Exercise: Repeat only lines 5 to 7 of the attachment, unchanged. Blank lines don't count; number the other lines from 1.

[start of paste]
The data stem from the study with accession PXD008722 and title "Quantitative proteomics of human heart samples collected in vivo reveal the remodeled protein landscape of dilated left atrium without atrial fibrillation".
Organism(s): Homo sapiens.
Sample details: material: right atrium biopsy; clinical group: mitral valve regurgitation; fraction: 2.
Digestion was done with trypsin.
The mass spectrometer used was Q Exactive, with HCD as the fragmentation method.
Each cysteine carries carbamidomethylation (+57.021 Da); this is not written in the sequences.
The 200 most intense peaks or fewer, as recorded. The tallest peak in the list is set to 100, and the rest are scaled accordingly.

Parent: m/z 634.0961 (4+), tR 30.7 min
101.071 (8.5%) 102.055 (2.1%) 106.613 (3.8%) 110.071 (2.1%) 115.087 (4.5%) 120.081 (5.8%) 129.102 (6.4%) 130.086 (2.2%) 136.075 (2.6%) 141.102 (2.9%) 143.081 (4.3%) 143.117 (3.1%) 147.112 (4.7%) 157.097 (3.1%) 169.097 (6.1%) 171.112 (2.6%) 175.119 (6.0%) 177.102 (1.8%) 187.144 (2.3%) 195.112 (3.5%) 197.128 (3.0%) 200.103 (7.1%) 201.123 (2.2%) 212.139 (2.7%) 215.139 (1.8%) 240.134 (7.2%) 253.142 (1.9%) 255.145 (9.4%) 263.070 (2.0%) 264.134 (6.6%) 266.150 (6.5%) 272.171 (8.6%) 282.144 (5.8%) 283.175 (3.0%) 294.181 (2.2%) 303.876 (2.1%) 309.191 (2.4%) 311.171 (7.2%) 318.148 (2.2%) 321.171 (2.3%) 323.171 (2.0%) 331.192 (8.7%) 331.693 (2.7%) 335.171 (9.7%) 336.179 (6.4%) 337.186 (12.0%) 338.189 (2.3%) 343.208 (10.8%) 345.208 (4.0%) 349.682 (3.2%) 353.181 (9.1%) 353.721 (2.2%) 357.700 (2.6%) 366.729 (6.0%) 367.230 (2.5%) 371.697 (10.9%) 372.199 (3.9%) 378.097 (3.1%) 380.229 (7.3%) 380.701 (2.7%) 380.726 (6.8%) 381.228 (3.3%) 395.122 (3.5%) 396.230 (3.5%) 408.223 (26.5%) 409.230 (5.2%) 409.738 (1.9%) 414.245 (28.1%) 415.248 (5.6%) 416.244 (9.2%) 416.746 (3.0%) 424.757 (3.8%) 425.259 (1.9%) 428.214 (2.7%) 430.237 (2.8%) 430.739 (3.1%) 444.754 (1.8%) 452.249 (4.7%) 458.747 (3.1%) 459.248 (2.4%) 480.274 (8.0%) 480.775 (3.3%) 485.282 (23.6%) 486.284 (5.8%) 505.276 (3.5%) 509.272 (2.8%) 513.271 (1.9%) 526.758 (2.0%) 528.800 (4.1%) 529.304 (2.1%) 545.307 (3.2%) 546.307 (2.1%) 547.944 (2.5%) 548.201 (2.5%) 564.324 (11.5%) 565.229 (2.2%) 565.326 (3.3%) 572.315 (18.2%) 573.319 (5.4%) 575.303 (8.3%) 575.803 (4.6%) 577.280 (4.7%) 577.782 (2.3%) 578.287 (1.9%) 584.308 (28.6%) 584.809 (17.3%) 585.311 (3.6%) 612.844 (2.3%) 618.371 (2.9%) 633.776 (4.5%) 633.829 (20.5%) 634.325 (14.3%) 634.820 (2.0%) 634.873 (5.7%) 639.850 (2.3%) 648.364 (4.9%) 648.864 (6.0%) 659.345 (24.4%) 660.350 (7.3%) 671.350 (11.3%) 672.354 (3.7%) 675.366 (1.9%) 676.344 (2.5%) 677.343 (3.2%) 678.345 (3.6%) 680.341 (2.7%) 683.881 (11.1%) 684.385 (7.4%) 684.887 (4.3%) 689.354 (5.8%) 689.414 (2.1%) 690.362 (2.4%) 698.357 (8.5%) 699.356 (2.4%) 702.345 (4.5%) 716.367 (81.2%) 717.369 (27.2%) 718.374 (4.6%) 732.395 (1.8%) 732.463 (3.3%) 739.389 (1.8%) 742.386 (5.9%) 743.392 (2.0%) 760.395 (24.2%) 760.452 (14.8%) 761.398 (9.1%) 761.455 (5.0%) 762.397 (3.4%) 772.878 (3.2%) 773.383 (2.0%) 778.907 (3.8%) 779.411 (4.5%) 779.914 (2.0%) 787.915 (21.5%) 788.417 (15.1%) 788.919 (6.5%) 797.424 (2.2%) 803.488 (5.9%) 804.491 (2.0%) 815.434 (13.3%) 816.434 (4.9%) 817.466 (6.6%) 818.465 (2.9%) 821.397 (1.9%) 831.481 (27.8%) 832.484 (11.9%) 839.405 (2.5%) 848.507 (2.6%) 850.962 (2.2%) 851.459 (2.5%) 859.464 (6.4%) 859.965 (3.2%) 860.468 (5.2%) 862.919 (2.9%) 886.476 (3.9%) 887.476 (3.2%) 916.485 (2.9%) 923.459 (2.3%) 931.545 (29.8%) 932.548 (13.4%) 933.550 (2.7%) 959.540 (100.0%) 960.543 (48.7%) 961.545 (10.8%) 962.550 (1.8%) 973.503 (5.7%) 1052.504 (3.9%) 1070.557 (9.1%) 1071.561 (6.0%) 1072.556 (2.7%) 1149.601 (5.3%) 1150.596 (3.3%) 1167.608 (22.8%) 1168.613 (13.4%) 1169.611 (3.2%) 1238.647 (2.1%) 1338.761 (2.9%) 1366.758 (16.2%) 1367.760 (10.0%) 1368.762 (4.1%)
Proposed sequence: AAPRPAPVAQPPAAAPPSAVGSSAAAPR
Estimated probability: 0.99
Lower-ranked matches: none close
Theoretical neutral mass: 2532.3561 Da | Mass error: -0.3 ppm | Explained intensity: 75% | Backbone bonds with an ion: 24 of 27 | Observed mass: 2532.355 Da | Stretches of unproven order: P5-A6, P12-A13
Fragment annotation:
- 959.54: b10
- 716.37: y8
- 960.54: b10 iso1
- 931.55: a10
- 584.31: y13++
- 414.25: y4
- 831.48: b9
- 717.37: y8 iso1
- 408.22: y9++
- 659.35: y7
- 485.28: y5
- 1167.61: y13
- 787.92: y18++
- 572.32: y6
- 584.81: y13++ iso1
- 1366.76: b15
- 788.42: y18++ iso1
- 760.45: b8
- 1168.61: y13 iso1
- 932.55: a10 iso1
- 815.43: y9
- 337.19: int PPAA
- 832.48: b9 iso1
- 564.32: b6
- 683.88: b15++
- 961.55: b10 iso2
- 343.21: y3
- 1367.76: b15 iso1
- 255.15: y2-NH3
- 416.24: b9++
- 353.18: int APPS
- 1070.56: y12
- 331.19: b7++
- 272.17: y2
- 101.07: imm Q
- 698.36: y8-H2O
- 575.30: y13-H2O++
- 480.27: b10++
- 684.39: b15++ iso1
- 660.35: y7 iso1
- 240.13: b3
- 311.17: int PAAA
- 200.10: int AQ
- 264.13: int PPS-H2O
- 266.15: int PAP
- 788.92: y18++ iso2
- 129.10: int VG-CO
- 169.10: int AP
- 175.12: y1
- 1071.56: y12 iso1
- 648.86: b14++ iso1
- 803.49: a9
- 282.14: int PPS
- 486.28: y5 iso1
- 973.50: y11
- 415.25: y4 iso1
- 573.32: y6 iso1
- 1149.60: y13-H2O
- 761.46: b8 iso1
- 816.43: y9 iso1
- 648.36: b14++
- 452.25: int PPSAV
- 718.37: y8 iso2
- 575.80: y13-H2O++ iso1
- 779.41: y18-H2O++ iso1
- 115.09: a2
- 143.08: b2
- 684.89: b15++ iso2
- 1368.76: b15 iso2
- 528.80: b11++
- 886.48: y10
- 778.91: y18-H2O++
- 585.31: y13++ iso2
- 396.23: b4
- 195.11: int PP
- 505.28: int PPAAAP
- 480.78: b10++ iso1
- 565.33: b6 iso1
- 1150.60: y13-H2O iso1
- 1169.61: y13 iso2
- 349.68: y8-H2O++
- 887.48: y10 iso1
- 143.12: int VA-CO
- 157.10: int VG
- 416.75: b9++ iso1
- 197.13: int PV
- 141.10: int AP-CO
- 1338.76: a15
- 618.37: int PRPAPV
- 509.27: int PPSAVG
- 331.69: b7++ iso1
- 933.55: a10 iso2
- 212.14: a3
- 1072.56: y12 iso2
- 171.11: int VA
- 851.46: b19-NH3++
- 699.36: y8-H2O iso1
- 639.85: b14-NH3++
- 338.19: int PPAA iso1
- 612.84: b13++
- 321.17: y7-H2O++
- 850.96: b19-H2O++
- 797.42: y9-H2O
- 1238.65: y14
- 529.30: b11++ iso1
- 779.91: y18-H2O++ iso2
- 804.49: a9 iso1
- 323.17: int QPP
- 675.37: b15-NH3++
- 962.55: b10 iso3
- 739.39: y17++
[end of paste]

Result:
The mass spectrometer used was Q Exactive, with HCD as the fragmentation method.
Each cysteine carries carbamidomethylation (+57.021 Da); this is not written in the sequences.
The 200 most intense peaks or fewer, as recorded. The tallest peak in the list is set to 100, and the rest are scaled accordingly.